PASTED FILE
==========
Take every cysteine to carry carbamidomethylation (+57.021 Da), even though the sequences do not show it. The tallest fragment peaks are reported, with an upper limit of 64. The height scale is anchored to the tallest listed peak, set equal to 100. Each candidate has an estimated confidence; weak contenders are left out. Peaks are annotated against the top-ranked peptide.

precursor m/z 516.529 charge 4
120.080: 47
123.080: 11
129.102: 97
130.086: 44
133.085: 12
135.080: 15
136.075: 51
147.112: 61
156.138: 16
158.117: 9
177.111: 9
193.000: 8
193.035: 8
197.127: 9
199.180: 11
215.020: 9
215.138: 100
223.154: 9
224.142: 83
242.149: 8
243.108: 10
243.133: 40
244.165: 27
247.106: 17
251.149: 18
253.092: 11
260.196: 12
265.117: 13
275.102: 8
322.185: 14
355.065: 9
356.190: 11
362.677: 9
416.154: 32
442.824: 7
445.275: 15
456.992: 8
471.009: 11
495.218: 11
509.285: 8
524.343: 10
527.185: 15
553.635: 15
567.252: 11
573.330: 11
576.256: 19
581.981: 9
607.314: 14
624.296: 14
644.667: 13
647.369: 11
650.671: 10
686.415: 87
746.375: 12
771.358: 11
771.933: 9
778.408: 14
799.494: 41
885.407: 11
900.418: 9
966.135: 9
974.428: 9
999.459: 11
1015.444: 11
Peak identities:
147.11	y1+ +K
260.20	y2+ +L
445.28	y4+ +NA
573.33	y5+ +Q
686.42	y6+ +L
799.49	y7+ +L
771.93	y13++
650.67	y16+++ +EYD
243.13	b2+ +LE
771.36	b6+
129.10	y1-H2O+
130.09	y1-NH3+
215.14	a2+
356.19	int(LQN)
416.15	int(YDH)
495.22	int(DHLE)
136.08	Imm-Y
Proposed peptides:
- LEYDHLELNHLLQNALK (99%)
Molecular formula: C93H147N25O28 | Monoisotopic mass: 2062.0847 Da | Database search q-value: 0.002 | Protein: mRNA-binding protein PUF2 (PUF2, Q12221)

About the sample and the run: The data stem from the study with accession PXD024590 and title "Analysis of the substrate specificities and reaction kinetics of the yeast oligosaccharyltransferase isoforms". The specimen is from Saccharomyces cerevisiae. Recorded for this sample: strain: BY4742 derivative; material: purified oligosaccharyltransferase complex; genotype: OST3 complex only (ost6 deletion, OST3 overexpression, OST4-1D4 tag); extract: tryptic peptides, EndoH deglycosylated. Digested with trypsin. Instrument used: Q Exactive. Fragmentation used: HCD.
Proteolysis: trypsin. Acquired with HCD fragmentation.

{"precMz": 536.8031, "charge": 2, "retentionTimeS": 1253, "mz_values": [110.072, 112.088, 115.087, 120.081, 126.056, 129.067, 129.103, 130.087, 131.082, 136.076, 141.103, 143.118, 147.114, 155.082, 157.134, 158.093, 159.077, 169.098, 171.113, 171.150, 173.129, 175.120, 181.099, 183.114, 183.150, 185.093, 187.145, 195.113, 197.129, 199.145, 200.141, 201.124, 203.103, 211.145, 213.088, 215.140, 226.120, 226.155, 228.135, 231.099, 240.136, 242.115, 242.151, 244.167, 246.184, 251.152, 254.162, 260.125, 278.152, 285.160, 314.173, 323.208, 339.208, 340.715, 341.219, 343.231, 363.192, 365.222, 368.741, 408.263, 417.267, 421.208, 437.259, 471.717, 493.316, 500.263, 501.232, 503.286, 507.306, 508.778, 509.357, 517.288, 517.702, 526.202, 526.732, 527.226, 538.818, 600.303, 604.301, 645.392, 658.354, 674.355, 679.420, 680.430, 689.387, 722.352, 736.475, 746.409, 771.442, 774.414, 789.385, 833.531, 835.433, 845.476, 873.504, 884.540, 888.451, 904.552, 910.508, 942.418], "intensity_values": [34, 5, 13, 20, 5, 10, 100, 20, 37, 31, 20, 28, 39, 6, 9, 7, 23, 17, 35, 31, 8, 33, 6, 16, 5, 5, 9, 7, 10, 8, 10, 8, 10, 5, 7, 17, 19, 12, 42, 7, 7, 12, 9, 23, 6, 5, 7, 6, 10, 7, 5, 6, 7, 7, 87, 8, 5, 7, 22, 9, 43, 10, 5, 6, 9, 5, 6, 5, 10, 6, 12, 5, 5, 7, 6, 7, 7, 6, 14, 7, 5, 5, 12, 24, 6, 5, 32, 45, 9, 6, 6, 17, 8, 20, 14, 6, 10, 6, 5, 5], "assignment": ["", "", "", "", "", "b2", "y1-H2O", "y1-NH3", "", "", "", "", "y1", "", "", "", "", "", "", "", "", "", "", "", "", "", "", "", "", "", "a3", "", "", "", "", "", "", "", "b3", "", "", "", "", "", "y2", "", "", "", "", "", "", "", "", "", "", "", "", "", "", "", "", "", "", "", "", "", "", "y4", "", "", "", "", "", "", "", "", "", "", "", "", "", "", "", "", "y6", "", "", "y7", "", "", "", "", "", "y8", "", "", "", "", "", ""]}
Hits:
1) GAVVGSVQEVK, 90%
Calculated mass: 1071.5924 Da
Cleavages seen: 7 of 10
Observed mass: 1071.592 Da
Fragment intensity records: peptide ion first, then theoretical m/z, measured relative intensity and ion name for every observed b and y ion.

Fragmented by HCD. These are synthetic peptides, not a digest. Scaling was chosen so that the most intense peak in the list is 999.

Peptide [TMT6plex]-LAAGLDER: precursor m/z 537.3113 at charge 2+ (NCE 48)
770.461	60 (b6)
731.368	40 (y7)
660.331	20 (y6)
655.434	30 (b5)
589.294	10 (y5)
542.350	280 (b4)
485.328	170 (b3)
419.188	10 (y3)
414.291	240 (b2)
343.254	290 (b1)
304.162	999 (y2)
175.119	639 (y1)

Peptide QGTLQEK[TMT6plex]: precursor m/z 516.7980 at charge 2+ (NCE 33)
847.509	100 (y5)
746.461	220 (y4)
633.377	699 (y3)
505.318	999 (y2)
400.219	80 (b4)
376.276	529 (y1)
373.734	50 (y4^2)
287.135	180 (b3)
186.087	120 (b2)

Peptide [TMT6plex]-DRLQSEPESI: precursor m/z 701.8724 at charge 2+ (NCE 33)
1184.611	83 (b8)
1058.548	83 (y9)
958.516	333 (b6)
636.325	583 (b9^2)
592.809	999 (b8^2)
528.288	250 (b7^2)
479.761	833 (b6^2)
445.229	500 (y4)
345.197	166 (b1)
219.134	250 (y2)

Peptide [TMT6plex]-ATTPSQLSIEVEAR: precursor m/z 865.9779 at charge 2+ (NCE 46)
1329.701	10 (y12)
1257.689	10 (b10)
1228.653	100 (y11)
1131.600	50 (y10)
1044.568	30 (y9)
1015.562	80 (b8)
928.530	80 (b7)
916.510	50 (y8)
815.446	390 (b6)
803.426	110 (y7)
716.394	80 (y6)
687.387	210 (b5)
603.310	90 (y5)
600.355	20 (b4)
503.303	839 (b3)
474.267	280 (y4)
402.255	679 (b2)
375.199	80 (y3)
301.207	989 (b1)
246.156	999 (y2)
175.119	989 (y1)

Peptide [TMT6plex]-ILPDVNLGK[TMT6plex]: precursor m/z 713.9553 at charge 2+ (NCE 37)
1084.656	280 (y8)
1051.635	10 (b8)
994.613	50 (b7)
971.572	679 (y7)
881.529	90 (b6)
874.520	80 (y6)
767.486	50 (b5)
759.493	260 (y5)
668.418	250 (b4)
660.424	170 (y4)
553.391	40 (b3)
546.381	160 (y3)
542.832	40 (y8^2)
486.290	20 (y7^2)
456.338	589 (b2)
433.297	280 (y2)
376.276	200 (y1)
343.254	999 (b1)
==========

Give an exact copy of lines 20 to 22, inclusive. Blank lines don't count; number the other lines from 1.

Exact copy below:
223.154: 9
224.142: 83
242.149: 8